Extended range use- I shoot consistently slightly sub 1 moa at 100 yards off the bench (at 3x.) This proves the optics are up to the challenge of delivering hits at 600 yards and beyond clarity wise. Unfortunately you are very unlikely to hit anything at that range. The reason for this is that this scope has a complete lack of mechanisms for range estimation, drop compensation, or windage compensation. I cannot over emphasize the problem this poses. In a class of optics the purpose of which is to provide high hit probability 0-600+ yards this scope realistically will not do that beyond 300 yards because its reticle and adjustments will not allow it. In truth that limits the CQ/T’s functionality to that of a red dot and magnifier. Leupold needs at the very least a reticle update especially considering our troops in Iraq and Afghanistan are fighting an often long range desert and mountain war.

Appearance – I know we all shouldn’t be concerned with how things look. However, since half the ACOG users bought it because it looks cool I’m going to address the concern. I think the CQ/T is Tacti-cool looking. Some people think its ugly. Decide for yourself.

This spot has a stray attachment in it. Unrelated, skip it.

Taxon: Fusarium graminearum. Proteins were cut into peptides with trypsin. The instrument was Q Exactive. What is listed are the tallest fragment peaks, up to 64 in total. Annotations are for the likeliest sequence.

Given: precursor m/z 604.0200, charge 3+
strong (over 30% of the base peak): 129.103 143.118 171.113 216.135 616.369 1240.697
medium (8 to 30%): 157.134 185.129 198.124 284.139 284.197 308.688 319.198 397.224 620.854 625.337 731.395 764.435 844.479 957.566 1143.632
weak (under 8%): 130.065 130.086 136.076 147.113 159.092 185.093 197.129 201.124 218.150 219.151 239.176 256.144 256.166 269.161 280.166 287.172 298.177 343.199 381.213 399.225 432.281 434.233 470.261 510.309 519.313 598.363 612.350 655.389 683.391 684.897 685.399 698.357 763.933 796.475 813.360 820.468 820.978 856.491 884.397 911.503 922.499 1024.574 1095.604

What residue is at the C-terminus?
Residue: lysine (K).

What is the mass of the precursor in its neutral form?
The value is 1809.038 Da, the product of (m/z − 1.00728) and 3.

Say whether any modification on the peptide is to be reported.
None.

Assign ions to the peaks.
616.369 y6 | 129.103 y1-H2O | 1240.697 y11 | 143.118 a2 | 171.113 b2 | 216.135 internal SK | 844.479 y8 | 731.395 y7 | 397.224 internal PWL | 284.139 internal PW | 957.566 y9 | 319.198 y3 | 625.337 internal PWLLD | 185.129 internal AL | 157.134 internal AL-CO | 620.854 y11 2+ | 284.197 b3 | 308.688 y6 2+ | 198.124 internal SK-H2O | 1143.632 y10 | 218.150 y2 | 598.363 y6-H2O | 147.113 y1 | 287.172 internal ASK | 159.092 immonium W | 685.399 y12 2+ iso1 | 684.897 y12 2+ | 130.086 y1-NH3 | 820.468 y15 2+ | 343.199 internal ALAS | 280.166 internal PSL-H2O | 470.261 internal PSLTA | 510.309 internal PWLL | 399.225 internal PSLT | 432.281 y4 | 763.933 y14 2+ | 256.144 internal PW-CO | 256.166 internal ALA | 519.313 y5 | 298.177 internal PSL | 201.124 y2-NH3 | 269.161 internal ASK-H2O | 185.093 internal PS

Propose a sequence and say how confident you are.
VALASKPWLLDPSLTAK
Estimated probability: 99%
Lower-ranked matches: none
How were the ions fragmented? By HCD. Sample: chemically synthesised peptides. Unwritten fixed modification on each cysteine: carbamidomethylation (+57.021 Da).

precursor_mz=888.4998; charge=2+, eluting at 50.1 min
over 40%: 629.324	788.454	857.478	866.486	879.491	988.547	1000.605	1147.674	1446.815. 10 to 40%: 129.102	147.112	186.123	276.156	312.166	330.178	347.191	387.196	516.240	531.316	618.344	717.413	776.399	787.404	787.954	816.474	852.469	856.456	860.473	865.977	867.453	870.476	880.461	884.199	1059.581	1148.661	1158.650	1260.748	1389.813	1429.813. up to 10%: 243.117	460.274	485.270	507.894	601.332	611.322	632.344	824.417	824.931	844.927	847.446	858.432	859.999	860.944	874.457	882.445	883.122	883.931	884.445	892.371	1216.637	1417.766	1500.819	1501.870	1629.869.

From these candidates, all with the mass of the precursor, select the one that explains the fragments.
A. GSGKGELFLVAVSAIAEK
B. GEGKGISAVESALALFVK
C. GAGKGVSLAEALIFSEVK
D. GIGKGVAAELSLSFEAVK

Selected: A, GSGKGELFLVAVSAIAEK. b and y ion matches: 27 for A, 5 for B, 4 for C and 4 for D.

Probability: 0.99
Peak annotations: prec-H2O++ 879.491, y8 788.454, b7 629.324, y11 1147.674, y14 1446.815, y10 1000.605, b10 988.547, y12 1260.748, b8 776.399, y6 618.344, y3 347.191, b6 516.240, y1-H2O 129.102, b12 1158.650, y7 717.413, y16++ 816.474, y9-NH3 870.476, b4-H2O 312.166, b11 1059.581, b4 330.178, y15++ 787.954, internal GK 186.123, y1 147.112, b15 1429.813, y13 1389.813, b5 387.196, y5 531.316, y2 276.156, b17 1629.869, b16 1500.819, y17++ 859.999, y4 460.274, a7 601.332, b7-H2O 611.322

Conclusion – The CQ/T is a very worthwhile scope for use not exceeding 300 yards. I would even recommend it despite its below average optical clarity. It is remarkably durable, has a unique and desirable illumination system, and is fast at close range. It also has internals that track true and do not shift point of impact when the power changes. Conversely, if you want an optic that will satisfy the full potential of this class providing the skilled shooter high hit probability quickly from 0-600+ yards the CQ/T is not the ticket. It lacks any ranging, windage, and drop compensation mechanisms. This is an awful shame as with as little as a reticle update it could deliver 300+ more yards of usefulness.